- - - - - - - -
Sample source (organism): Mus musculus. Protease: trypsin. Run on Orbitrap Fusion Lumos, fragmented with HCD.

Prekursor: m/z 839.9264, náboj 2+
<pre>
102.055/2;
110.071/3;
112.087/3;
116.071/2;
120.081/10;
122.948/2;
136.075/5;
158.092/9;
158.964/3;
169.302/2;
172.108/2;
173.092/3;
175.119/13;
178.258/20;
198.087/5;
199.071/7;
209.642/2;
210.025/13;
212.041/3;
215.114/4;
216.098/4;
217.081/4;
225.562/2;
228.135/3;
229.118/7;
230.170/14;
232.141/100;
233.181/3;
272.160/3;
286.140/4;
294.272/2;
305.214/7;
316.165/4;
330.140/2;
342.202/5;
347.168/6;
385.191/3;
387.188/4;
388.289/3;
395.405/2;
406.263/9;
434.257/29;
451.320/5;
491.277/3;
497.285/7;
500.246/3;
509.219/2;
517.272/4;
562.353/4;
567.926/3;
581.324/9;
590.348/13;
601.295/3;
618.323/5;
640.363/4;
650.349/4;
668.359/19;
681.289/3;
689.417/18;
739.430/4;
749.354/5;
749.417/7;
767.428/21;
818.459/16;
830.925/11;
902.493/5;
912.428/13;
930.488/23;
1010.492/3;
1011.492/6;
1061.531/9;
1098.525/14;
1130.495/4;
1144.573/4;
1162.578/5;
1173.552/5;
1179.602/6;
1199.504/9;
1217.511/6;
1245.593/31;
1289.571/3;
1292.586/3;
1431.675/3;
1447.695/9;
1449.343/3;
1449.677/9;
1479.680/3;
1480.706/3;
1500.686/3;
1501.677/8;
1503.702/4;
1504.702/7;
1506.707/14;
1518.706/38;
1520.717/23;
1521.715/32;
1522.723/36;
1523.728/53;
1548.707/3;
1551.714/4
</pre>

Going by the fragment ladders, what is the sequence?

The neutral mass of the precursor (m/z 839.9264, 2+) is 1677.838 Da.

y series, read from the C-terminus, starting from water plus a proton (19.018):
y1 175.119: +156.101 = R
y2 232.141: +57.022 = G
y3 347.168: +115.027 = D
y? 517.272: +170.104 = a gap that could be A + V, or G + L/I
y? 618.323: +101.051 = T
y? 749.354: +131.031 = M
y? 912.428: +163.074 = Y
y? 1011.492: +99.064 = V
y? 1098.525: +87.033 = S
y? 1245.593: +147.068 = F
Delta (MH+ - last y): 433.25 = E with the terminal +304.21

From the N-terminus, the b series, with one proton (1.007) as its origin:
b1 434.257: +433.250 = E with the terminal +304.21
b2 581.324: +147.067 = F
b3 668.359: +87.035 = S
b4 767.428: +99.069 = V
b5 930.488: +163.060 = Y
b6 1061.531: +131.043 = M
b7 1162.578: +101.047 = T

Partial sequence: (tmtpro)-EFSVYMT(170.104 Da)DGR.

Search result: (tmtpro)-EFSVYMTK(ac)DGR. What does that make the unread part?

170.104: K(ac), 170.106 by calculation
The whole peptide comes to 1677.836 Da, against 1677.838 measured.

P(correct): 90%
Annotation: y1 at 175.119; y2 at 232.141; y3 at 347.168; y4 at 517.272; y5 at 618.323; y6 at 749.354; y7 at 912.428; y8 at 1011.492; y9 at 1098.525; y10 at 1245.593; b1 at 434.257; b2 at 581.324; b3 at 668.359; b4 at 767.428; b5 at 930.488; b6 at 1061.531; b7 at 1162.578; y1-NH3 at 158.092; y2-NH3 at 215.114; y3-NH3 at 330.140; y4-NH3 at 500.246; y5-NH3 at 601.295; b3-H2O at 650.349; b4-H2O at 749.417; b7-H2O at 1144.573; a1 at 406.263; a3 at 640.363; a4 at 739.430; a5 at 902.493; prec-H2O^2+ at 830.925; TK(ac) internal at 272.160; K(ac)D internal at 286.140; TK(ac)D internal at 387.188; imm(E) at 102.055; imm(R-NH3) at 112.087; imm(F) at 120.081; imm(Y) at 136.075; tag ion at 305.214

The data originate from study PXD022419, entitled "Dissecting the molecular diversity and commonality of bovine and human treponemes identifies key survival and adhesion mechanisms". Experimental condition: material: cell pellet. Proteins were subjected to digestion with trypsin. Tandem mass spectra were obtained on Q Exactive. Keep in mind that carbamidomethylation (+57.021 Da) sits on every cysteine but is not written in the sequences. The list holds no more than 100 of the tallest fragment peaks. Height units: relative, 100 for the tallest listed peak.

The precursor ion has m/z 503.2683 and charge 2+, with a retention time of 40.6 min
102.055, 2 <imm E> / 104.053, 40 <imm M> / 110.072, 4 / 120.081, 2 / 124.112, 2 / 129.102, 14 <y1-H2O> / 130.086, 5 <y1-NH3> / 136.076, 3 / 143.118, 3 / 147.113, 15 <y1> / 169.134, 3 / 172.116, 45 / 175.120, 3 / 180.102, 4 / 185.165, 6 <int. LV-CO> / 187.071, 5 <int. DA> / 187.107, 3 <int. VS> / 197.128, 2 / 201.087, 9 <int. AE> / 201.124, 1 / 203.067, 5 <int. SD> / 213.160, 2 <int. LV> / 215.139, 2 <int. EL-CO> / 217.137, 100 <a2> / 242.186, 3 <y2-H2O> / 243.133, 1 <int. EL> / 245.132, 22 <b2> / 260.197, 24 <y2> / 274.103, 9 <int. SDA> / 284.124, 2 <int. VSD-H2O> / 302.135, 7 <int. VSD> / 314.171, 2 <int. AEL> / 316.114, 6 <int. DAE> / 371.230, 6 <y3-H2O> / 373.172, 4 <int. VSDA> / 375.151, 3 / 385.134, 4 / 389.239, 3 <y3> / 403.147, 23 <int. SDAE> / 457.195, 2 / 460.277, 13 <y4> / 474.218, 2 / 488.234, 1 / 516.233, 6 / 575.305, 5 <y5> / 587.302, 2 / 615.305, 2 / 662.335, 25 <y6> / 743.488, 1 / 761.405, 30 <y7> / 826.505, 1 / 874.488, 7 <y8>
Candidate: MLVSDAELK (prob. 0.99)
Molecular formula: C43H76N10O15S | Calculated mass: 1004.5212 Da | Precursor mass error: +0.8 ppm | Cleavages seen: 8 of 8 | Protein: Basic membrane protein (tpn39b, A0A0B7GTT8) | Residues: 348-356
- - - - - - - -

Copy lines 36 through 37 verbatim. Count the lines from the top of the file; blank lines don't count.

316.165/4;
330.140/2;